Hold the fork leg upright an fill in the oil. Move the damping rod up and down while doing that, to make the cartridge fill with oil and release the air. You should notice, that the rebound and compression valves start working after a while as soon as there is enough oil in the cartridge. Before we remount the fork cap, extend the fork leg completely. That’s important, since the correct air volume is responsible for the forks progression. Make sure the seal of the fork cap is all the way at the top and put some fork oil on it. We want to make sure, that it slips into the right position and doesn’t get damaged. Tighten the top cap with reasonable strength – or, if you should have a torque wrench for that, with 35 N-m like the Honda CRF250L service manual says.
And…we are finished with the K-Tech piston upgrade and it is time for a cold beer. I hope, that I didn’t forget anything important and I also hope, that you guys haven’t fallen asleep while reading this long instruction.
This Post Has 6 Comments
Hi, thanks for the detailed explanation. Is it really impossible to fit new fork internals in Germany? Or is it a question of doing it yourself vs a tool shop and adding it to the papers via the TüV?
Welcome. All safety relevant parts have to be certified in Germany to get the TUV. So are all suspension parts. I haven’t seen any german certified fork upgrades – meaning valve tuning kits or cartridges for the 250/300 yet. There are certified shocks and spring upgrades though. You probably could go to the TUV, pay a lot of money and maybe get your upgrades certified. However, that for sure will be some hassle and money.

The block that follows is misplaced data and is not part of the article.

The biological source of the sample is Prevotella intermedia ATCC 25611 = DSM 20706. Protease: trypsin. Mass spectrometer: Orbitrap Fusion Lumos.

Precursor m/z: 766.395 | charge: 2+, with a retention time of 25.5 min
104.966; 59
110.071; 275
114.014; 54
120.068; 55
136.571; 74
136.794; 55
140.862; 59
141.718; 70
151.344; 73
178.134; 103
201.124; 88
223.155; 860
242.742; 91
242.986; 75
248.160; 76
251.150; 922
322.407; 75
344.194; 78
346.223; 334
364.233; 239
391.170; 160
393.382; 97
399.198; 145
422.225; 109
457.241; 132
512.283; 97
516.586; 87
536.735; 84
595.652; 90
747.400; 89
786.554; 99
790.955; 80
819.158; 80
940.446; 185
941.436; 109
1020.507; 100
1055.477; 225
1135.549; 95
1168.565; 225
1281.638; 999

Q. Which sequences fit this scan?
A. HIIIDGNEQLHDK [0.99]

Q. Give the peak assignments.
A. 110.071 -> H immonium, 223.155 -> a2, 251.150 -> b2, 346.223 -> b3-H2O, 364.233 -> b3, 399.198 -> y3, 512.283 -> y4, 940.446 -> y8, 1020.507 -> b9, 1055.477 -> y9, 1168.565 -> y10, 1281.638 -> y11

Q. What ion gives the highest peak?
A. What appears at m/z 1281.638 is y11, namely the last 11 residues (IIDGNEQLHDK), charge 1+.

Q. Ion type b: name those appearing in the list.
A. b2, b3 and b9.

Thank you for sharing this, very helpful!
How does the ride feel now? Do you feel the front wheel more planted providing more traction? You should have more feedback from the terrain as well. Also noticeable when braking, the bike doesn’t dive right away?
At least that’s what I feel lack of, and also looking for an upgrade like this.
Wish you great adventures!
front wheel is definitely not diving anymore that much, when braking. Especially, since we usually ride with a lot of luggage. Response feels great, however I haven’t ridden the stock setup much and we’ve also installed a heavier spring.
Great write up. I watched your video too. Thanks for putting it together. How did the left side 610 ml of fork oil work? Did you end up changing the amount?
the 610ml were doing well for the last 15000km.